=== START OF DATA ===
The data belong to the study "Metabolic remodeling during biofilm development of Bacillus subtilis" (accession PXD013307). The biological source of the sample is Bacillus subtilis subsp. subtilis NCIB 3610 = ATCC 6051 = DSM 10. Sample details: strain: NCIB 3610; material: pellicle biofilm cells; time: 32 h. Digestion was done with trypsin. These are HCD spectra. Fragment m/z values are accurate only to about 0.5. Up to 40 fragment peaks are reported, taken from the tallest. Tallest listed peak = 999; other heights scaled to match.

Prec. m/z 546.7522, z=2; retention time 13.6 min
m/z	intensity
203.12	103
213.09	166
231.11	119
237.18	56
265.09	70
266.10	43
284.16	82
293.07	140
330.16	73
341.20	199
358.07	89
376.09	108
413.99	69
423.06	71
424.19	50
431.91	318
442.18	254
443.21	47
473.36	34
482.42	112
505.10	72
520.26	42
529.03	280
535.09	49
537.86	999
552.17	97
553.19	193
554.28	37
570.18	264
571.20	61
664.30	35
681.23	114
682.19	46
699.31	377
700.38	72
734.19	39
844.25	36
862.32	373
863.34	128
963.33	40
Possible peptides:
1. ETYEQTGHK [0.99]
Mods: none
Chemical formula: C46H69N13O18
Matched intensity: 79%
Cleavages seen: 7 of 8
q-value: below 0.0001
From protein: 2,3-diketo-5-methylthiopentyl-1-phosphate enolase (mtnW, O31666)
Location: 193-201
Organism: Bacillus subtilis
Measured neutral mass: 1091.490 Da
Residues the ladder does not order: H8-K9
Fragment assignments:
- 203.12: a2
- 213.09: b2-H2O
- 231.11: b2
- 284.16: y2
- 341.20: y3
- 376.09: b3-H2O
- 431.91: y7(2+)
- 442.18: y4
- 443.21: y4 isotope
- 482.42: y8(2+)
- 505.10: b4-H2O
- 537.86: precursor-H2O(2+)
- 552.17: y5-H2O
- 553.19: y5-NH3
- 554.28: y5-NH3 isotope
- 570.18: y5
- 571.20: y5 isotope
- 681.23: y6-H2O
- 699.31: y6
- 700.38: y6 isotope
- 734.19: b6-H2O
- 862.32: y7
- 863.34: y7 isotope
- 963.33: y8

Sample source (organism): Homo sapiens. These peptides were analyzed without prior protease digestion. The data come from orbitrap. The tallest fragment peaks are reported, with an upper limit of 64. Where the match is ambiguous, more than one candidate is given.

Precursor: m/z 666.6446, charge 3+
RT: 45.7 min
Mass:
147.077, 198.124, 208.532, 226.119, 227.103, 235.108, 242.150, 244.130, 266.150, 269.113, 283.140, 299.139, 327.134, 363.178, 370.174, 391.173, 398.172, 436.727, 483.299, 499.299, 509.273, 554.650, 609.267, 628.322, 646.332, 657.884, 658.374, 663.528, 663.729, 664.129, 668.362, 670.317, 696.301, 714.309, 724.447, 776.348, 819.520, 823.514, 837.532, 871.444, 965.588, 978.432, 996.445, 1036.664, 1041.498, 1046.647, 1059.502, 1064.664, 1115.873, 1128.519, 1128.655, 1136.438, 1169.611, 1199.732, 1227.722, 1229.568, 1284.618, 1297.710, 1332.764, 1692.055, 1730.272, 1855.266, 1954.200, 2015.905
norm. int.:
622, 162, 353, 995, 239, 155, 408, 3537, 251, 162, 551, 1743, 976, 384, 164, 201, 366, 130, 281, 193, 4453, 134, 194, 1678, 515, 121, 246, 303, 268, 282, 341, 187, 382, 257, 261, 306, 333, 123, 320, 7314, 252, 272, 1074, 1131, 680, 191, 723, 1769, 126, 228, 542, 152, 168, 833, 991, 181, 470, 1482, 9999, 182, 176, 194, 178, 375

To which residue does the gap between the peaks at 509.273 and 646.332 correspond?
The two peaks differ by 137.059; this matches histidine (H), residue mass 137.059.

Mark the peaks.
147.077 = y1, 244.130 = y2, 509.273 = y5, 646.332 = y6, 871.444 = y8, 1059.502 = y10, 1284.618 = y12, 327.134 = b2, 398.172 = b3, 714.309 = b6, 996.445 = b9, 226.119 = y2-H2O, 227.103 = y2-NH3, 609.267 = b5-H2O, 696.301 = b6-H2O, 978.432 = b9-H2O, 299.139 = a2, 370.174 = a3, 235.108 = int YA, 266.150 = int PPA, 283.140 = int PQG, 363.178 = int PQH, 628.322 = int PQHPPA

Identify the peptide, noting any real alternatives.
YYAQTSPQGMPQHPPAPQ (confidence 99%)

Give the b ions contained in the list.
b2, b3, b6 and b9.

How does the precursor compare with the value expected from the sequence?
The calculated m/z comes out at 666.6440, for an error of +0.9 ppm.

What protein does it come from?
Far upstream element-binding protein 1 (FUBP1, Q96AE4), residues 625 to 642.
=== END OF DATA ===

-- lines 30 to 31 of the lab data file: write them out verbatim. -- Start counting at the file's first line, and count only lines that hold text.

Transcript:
553.19	193
554.28	37